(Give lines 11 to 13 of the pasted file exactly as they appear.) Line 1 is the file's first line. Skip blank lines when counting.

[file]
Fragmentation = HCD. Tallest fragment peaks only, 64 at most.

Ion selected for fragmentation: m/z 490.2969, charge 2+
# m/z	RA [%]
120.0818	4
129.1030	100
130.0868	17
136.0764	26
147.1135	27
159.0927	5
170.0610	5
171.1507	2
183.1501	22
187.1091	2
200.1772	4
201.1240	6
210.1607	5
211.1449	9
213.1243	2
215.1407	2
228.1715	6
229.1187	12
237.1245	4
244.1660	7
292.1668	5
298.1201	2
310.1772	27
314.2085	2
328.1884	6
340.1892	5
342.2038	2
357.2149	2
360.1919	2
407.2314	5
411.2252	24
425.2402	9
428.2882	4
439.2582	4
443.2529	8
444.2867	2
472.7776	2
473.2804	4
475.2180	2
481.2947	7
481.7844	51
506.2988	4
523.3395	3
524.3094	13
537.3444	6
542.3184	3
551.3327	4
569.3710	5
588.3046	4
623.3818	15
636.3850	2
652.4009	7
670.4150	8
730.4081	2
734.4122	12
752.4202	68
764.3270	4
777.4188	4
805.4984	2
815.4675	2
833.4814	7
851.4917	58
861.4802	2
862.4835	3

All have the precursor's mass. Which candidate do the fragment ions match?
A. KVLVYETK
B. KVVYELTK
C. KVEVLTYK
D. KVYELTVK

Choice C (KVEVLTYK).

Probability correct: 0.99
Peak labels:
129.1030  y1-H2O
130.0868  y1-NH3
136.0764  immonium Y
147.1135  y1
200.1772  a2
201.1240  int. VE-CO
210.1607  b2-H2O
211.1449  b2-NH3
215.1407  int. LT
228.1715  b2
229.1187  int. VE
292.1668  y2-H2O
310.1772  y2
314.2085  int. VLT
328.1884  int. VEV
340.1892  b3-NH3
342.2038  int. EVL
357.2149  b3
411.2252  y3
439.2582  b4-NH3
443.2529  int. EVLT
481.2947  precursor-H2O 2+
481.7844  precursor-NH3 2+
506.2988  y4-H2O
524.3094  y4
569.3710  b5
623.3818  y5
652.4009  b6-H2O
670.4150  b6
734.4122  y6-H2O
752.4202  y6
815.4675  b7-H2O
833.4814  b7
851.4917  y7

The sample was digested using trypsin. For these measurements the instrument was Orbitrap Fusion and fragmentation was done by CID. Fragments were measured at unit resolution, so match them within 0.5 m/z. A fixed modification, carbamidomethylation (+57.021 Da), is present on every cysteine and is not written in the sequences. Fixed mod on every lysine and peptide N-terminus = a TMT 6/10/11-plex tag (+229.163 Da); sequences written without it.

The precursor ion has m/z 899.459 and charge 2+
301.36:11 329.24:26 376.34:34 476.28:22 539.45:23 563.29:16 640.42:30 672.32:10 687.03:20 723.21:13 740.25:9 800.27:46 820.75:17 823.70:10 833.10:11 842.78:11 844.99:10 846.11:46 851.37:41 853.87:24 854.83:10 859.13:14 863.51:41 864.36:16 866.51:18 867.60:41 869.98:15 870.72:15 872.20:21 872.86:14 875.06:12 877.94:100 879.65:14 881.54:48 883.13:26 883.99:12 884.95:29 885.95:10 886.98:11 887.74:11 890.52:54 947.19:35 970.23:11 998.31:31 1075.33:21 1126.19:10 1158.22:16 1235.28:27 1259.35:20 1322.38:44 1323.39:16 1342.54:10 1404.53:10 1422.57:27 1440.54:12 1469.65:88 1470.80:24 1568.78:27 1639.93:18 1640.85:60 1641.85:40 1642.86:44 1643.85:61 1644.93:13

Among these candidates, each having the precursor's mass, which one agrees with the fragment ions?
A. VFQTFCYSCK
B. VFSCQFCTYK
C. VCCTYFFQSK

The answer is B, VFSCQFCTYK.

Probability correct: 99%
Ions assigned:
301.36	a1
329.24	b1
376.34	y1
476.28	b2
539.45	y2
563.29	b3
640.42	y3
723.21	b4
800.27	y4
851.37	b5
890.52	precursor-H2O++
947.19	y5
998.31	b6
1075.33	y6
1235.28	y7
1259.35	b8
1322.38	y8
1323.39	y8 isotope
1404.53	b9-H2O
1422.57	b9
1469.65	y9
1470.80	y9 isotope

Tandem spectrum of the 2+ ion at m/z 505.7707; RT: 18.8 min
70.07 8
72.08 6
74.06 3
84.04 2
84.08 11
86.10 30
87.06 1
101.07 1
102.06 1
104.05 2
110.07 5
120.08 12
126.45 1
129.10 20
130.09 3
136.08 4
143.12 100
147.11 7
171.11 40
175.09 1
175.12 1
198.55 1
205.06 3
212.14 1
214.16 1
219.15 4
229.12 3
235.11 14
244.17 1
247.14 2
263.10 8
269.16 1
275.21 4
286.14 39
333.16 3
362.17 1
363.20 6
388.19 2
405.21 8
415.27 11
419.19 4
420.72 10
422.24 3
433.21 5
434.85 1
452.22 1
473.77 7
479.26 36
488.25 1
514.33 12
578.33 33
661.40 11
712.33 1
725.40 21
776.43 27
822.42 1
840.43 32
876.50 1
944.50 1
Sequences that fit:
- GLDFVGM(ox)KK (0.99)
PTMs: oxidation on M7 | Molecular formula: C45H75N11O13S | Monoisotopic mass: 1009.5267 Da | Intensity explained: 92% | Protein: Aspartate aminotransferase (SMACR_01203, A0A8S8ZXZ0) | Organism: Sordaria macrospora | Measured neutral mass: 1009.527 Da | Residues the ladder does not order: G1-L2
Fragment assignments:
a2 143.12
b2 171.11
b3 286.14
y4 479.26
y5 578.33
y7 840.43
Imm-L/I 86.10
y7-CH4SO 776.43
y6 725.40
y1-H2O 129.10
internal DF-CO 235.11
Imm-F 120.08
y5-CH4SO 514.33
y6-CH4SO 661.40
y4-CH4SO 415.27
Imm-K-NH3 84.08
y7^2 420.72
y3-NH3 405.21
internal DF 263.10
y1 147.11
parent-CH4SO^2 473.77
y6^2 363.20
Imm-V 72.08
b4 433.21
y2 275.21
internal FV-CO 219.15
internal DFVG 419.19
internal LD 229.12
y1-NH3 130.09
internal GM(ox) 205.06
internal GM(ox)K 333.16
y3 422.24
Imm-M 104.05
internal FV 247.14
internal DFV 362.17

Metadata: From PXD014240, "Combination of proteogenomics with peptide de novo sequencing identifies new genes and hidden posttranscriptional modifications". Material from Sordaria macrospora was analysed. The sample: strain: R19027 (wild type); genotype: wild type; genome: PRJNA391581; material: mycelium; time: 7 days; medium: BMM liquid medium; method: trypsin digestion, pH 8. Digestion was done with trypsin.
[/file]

171.1507	2
183.1501	22
187.1091	2